This is not a review. This will not be fair, or balanced, or even particularly well informed. It will be full of spoilers. I’m not here to measure the virtues against the flaws.
I’m here to talk about the idea behind Never Let Me Go, why it patently, clearly doesn’t work and how dressing up a core SF trope in literary clothes is a dirty trick.
The story, as brought to us by the chronicler of the English mind Kazuo Ishiguro, is set in an England where cloning for body parts is legal and accepted. Of course, we’re not told that all at once. Instead, we’re introduced to the student body of Hailsham, a secluded boarding school. They are your usual bunch of artsy upper-middle class wet sponges, who flop about making doe eyes at each other, without the faintest idea in their heads that something is remiss here even when teachers keep bursting into tears and rushing out of the classrooms. They are educated, sent out into sheltered accommodation, and when the time is right, harvested. All of which they accept with a stoic, bovine acquiescence. There’s no sense that they can escape their fate, that they can find a life outside their defined role.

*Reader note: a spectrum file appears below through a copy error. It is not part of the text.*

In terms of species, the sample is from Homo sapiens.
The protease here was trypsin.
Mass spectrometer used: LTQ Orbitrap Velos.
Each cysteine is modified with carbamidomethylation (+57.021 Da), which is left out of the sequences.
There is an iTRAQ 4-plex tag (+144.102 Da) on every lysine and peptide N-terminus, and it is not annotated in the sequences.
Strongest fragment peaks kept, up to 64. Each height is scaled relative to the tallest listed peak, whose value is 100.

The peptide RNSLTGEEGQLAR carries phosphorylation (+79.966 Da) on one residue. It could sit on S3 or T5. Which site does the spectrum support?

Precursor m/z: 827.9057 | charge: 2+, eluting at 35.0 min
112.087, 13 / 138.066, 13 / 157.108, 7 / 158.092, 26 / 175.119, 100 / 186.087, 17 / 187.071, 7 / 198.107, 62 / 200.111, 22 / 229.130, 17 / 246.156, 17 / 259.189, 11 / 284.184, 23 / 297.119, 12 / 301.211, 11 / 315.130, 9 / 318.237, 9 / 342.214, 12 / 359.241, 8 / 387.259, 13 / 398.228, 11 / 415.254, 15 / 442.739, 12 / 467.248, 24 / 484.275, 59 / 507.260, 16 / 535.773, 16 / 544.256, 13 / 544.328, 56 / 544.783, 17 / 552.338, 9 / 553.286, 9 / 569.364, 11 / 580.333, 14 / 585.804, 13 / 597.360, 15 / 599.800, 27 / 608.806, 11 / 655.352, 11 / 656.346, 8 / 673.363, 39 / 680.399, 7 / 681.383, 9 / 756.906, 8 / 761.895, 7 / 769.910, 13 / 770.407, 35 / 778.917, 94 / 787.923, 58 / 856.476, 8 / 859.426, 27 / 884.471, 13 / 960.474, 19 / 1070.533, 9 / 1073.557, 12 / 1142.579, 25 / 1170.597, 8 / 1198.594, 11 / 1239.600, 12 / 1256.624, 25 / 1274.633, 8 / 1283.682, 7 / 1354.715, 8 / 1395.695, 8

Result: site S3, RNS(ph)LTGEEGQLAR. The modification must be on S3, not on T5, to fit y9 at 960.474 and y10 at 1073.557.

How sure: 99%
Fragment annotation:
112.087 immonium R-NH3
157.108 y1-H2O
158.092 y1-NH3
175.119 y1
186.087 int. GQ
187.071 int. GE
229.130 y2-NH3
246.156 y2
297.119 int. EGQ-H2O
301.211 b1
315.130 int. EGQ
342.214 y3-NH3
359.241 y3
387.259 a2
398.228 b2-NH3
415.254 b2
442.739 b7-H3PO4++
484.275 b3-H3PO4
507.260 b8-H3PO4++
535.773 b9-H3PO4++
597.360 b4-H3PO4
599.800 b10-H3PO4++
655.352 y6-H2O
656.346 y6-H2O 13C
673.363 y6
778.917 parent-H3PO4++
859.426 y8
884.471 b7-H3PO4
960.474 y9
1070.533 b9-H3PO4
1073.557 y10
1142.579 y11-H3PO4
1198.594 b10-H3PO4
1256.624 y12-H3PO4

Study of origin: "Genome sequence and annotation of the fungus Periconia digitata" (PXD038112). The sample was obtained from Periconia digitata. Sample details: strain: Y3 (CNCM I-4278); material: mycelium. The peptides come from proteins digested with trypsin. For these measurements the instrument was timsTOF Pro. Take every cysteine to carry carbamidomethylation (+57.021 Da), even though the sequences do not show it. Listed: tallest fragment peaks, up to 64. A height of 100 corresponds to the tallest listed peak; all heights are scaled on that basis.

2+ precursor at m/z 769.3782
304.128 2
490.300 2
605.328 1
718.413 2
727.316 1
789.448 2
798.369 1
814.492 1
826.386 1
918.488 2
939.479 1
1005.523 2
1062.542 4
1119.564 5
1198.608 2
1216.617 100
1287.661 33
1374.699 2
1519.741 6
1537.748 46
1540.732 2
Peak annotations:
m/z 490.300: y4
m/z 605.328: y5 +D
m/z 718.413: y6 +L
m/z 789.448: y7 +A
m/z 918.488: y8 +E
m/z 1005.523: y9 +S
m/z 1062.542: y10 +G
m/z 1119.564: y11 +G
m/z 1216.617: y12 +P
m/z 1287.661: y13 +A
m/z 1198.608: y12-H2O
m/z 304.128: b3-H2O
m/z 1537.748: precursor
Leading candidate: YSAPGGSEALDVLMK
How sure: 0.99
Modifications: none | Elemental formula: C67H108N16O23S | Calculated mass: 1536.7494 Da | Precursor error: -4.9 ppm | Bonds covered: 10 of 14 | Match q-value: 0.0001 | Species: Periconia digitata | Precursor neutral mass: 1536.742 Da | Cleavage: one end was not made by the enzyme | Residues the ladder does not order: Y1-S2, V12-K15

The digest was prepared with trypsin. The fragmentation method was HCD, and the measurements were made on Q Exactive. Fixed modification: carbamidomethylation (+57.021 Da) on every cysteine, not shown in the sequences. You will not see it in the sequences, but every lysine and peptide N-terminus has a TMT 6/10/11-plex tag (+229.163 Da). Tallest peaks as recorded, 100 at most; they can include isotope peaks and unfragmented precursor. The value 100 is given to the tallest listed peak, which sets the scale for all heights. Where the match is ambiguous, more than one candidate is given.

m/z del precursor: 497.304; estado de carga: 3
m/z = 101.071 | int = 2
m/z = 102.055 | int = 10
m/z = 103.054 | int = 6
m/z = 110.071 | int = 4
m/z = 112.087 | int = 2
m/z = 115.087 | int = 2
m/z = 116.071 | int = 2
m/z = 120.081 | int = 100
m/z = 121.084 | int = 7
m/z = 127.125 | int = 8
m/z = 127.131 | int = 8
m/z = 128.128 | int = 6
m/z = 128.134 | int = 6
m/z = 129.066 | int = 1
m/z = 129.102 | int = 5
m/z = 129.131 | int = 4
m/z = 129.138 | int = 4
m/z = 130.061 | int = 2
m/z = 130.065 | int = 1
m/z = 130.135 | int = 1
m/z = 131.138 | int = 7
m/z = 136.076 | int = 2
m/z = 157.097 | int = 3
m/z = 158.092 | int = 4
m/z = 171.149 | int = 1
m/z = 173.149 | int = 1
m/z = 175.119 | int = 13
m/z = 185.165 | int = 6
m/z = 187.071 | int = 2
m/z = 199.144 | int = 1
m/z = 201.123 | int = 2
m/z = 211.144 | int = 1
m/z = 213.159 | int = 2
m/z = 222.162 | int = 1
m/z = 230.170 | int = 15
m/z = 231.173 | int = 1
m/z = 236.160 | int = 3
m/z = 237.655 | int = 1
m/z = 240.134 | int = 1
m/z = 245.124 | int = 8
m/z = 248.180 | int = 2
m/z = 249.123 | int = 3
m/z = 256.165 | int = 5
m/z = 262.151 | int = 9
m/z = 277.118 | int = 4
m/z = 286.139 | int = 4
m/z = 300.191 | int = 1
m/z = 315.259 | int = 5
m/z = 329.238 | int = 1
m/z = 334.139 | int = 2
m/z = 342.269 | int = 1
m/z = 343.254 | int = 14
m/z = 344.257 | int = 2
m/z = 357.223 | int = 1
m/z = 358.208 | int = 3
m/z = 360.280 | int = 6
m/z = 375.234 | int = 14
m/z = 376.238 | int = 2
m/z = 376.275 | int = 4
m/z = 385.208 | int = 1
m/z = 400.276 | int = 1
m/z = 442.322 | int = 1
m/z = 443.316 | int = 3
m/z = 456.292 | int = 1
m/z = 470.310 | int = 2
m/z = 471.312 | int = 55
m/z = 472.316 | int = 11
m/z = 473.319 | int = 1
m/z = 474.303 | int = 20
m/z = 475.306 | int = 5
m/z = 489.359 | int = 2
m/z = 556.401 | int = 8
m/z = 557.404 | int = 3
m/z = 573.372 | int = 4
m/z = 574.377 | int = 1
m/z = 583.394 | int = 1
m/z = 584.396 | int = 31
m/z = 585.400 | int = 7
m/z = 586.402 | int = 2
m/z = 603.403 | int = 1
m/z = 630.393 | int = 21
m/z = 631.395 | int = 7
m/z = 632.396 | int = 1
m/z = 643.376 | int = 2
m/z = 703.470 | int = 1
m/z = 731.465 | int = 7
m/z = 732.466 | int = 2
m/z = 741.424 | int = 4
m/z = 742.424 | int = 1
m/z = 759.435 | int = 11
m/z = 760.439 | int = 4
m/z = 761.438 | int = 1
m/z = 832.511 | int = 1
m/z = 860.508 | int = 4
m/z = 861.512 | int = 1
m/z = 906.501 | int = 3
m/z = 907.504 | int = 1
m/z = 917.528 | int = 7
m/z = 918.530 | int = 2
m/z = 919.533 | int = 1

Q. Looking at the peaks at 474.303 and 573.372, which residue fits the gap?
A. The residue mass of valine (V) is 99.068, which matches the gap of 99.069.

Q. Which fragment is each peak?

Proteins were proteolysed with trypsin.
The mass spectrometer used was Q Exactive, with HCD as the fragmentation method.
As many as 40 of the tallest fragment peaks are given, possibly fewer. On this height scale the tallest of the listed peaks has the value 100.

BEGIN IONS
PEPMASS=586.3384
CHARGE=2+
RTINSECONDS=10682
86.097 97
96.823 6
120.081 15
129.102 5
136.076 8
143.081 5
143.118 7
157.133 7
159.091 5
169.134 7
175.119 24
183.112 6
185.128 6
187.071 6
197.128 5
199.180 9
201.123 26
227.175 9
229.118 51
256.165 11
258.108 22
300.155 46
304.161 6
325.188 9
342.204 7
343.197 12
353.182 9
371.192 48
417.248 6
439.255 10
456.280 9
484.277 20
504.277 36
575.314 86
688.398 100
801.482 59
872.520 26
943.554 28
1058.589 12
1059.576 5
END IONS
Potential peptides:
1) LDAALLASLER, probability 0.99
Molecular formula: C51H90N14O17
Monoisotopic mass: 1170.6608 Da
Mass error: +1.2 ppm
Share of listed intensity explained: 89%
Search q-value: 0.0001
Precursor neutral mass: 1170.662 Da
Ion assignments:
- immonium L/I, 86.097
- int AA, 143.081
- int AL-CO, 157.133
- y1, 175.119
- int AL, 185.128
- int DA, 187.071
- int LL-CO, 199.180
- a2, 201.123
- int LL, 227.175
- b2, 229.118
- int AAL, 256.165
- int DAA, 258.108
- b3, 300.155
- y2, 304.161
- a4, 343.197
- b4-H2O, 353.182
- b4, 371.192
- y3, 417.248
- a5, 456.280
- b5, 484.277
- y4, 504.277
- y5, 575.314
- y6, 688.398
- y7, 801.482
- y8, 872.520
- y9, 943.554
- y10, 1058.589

The idea of a society that would openly sanction or even allow organ harvesting is intriguing, and leads me to wonder what that world would look like. It would be a very different place.. The very idea that we would tolerate bags of spare parts that looked like Keira Knightley wandering the streets is one that takes a bit of a stretch. We’re squeamish at the best of times. We allow factory farming because it is convenient, cheap, and above all out of sight. The butcher’s counters at Tesco tend not to have attached abattoirs. Let’s face it, if scientists came up with a talking cow, the numbers of vegetarians would spike overnight